Going even greener: Harmony Co-Op introduces solar awning project
BEMIDJI -- Many companies say they want to make a push toward better environmental policies for their business. But for Harmony Co-Op in Bemidji, those practices are right in the company's mission statement.
The co-op unveiled its new solar awning project Friday afternoon. The 15 new solar panels now hang outside the co-op's signature, what else, green and blue building at 302 Irvine Ave. NW. And this newest project already builds upon the co-op's goal of better sustainability.
In April, after receiving a good review from an energy audit, Harmony pursued a Energy Star certification and received a 100 percent rating from the federal Energy Star program.
"We were using 65 percent less energy than other stores relative to the size of Harmony Co-Op," said general manager Colleen Bakken.
With that knowledge, they decided to take their record to a more sustainable level, said general merchandise manager Christine Sazama.
The project took some time to complete, from raising funds to actually installing the solar panel awning. They said about 30 percent of the funding, or about $7,000, came from the owners and membership pledges made up a lot of the funding as well.
"They were excited about the project," Bakken said. "They were very supportive."
Harmony Co-Op is a community-owned store/corporation. As a business, they said, cutting energy costs in a green way not only helps the environment, but the business itself. It allows for tax incentives, which they can invest back into the store.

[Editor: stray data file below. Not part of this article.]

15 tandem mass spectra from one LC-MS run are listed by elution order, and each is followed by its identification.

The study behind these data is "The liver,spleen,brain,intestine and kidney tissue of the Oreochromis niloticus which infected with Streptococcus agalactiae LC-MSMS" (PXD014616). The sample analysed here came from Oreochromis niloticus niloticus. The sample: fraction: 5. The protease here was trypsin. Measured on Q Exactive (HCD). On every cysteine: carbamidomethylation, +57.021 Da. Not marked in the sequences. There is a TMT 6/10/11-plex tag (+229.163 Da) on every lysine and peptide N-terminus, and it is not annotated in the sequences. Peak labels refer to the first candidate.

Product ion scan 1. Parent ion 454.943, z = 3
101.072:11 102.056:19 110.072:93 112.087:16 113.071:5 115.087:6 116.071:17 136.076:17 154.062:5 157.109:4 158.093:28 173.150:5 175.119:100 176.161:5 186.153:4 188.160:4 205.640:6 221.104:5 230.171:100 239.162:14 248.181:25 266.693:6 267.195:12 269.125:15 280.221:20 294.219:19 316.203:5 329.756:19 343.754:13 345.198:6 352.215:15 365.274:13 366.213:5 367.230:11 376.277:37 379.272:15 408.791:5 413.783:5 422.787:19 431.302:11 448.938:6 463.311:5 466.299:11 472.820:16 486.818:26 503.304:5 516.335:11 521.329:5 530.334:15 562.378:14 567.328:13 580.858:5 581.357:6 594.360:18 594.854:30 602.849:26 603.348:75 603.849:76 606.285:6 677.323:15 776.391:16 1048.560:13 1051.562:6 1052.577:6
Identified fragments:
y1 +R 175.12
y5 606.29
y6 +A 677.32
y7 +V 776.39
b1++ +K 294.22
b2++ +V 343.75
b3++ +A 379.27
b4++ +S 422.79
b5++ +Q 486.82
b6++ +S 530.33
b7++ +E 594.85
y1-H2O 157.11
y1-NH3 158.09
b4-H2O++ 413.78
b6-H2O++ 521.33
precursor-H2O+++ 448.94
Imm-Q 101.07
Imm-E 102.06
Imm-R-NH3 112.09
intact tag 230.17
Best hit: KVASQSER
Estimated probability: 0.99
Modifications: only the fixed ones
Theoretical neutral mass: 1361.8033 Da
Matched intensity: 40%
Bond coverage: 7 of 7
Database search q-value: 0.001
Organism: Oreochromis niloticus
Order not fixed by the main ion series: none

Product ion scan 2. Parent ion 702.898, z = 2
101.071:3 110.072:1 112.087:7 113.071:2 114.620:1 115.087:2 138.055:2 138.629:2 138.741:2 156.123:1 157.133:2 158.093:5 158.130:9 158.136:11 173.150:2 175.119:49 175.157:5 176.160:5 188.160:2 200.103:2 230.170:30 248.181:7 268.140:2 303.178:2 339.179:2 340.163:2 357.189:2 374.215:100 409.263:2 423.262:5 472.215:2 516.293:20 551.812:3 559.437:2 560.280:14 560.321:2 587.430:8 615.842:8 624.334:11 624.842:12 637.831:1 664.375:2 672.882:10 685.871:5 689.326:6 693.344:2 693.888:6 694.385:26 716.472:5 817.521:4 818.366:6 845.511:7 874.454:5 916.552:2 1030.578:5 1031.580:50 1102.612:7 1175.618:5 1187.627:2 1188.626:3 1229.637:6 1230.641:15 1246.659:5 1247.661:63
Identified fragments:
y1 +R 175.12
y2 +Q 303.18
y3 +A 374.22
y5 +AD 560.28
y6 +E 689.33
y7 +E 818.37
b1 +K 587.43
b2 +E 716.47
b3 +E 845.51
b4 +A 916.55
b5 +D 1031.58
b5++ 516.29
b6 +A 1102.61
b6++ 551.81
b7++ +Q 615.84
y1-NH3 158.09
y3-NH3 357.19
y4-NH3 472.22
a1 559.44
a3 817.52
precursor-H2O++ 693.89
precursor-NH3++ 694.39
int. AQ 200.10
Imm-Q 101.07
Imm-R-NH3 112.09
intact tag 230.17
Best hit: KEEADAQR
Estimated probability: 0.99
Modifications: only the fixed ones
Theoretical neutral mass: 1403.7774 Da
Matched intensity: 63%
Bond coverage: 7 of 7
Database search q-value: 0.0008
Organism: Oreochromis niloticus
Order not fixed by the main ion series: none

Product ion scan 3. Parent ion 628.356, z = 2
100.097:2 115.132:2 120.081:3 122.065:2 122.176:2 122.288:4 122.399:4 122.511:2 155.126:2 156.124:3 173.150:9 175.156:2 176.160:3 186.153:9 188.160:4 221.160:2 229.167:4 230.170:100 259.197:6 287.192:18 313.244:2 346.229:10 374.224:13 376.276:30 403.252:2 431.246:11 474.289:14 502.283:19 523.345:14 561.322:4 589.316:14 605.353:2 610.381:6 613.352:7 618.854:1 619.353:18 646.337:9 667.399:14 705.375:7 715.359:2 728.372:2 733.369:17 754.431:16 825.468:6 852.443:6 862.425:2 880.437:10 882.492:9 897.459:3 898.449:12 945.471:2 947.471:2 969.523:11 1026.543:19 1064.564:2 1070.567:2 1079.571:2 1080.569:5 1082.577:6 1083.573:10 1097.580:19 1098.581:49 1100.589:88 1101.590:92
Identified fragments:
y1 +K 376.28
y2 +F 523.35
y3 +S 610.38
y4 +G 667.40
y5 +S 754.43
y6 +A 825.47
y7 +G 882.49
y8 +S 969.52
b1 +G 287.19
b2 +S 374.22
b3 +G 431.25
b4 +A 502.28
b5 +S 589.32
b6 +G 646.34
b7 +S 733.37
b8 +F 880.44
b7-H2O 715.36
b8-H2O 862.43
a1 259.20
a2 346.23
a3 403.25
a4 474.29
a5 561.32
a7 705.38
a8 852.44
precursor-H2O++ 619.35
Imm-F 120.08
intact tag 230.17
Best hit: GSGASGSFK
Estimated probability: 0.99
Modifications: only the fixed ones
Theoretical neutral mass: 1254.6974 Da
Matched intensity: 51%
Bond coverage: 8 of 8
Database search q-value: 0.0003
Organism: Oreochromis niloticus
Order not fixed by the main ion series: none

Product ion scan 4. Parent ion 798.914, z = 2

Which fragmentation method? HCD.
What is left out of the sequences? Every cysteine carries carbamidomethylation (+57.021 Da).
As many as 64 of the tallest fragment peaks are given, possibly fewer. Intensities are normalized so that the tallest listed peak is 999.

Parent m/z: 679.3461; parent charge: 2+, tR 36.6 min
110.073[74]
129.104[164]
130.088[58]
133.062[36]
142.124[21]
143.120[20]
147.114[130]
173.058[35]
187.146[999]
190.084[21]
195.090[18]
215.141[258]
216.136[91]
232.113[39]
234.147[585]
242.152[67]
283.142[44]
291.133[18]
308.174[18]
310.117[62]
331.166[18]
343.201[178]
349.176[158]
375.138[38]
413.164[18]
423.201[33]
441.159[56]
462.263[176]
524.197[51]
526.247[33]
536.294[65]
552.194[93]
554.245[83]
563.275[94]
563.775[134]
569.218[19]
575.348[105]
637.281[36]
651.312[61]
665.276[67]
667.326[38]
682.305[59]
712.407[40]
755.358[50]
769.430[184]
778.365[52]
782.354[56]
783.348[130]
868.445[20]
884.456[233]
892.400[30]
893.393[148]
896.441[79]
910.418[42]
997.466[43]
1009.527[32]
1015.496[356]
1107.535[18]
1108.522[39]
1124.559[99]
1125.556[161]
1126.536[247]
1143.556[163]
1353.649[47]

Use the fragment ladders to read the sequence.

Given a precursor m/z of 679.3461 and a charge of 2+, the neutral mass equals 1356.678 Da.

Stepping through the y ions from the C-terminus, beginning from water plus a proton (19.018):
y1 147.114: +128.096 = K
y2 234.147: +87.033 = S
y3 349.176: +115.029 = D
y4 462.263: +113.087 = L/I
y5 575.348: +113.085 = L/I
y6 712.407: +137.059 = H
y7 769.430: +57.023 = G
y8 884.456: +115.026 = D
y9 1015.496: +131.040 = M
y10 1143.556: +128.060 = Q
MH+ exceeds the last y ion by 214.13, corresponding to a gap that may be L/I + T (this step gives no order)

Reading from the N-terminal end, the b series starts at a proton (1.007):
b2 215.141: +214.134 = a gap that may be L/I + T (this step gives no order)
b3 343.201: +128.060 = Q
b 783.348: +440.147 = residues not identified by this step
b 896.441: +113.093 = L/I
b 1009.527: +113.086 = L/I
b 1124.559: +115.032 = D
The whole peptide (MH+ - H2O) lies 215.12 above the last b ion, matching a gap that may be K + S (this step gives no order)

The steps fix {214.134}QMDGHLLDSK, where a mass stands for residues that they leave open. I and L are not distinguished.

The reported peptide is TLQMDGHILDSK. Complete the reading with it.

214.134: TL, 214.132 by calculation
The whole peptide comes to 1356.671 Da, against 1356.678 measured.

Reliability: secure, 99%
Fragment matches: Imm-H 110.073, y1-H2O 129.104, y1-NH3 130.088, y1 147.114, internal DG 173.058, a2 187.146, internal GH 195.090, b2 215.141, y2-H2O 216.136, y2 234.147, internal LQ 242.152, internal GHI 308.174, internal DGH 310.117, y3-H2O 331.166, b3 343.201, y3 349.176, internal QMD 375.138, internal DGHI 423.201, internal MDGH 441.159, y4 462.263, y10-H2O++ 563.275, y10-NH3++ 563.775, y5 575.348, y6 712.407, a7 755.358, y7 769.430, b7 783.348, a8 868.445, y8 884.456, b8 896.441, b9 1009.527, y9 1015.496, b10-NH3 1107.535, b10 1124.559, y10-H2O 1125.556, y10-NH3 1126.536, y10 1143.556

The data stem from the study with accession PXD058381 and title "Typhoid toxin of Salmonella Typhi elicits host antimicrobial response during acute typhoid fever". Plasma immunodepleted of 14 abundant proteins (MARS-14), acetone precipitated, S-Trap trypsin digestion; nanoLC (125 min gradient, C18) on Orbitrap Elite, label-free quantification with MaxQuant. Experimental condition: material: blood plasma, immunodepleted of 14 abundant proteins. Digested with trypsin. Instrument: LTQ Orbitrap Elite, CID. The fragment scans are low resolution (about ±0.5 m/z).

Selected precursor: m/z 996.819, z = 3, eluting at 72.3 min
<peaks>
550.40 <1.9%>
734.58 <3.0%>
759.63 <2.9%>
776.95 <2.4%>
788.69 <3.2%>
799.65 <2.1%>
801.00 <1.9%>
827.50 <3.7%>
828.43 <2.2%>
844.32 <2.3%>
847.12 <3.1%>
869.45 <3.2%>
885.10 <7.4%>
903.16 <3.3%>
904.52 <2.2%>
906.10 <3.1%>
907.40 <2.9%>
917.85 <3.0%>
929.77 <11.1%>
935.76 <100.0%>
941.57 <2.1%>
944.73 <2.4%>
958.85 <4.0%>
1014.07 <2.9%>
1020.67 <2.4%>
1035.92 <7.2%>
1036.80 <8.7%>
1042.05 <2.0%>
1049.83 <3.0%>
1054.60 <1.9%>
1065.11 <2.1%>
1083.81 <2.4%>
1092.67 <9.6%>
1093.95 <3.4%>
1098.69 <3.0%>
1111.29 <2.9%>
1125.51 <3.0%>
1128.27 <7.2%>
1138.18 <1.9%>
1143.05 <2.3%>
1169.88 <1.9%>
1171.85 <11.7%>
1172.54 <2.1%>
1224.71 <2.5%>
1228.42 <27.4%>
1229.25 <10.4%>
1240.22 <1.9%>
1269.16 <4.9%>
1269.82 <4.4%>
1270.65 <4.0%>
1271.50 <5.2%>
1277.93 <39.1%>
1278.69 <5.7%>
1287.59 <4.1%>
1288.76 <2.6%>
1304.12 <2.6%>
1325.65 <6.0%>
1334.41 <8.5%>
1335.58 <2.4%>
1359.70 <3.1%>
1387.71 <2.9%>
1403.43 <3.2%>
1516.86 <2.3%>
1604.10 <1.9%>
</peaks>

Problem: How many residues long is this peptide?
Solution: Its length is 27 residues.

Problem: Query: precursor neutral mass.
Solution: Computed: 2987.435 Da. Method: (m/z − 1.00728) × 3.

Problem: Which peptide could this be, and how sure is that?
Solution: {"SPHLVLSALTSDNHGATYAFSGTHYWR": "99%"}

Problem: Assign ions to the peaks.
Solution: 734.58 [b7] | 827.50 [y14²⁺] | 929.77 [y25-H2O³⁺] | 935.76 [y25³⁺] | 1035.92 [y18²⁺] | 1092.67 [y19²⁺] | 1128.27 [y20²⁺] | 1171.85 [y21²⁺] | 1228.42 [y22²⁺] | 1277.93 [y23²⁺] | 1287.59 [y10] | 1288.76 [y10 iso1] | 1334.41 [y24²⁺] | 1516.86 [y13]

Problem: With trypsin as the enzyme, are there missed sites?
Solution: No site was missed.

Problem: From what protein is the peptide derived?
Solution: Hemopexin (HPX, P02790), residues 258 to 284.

Diana Kuklinski, a member of Harmony's sustainability committee, explained the project will allow the solar panels to create enough electricity to help with exterior lighting and other areas. The shade from the awning will also help reduce spoilage time for products from the sun.
In the winter months, when sunlight is shortened, Kuklinski said the project uses a grid-like process where excess energy not used is stored in the grid.
While the panels and awning help the environment and help keep energy bills lower for the co-op, the committee also said it is a good project to help people in Bemidji to learn about solar energy.
"The panels are right outside," Bakken said. "The community can see them. People can come into Harmony and learn a little more about solar energy than they did before."
Harmony Co-Op is also the first business in the area to use solar panels for energy, and they hope others are inspired to take on their own sustainable projects, officials said.